The potential role of the plant enzyme lipoxygenase in host resistance against the corn earworm Helicoverpa zea was examined. Lipoxygenase is present in most of the common host plants of H. zea, with highest activity in the leguminous hosts such as soybean and redbean. Treatment of dietary proteins with linoleic acid and lipoxygenase significantly reduced the nutritive quality of soybean protein and soy foliar protein. Larval growth was reduced from 24 to 63% depending upon treatment. Feeding by H. zea on soybean plants caused damage-induced increases in foliar lipoxygenase and lipid peroxidation products. Larvae feeding on previously wounded plant tissue demonstrated decreased growth rates compared to larvae feeding on unwounded tissue. Midgut epithelium from larvae feeding on wounded tissues showed evidence of oxidative damage as indicated by significant increases in lipid peroxidation products and losses in free primary amines. The potential role of oxidative and nutritional stress as a plant defensive response to herbivory is discussed.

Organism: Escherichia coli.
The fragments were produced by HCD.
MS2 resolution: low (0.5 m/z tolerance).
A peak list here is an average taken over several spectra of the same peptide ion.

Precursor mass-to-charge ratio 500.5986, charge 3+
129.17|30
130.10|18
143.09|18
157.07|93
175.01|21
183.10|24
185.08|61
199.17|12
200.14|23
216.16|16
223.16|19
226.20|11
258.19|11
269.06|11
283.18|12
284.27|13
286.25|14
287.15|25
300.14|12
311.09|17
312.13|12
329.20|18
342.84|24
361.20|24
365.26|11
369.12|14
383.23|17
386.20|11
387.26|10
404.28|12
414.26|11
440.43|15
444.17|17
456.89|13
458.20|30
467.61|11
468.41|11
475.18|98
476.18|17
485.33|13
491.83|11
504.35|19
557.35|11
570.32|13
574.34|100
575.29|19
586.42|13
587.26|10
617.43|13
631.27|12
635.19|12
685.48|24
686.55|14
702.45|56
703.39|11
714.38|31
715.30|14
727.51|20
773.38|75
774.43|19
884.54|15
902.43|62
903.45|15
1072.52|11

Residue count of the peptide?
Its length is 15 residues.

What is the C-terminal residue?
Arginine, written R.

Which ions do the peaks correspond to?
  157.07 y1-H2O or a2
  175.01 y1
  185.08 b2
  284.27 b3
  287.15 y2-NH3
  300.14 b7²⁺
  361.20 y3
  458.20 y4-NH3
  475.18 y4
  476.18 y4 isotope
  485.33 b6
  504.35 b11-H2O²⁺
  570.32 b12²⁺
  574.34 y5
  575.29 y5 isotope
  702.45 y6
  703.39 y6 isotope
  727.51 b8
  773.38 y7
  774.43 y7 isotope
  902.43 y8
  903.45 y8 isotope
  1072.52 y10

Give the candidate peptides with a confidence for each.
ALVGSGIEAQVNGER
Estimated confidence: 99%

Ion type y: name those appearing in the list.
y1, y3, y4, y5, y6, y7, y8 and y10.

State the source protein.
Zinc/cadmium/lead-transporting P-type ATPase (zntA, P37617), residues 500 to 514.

All Science Journal Classification (ASJC) codes
- Ecology, Evolution, Behavior and Systematics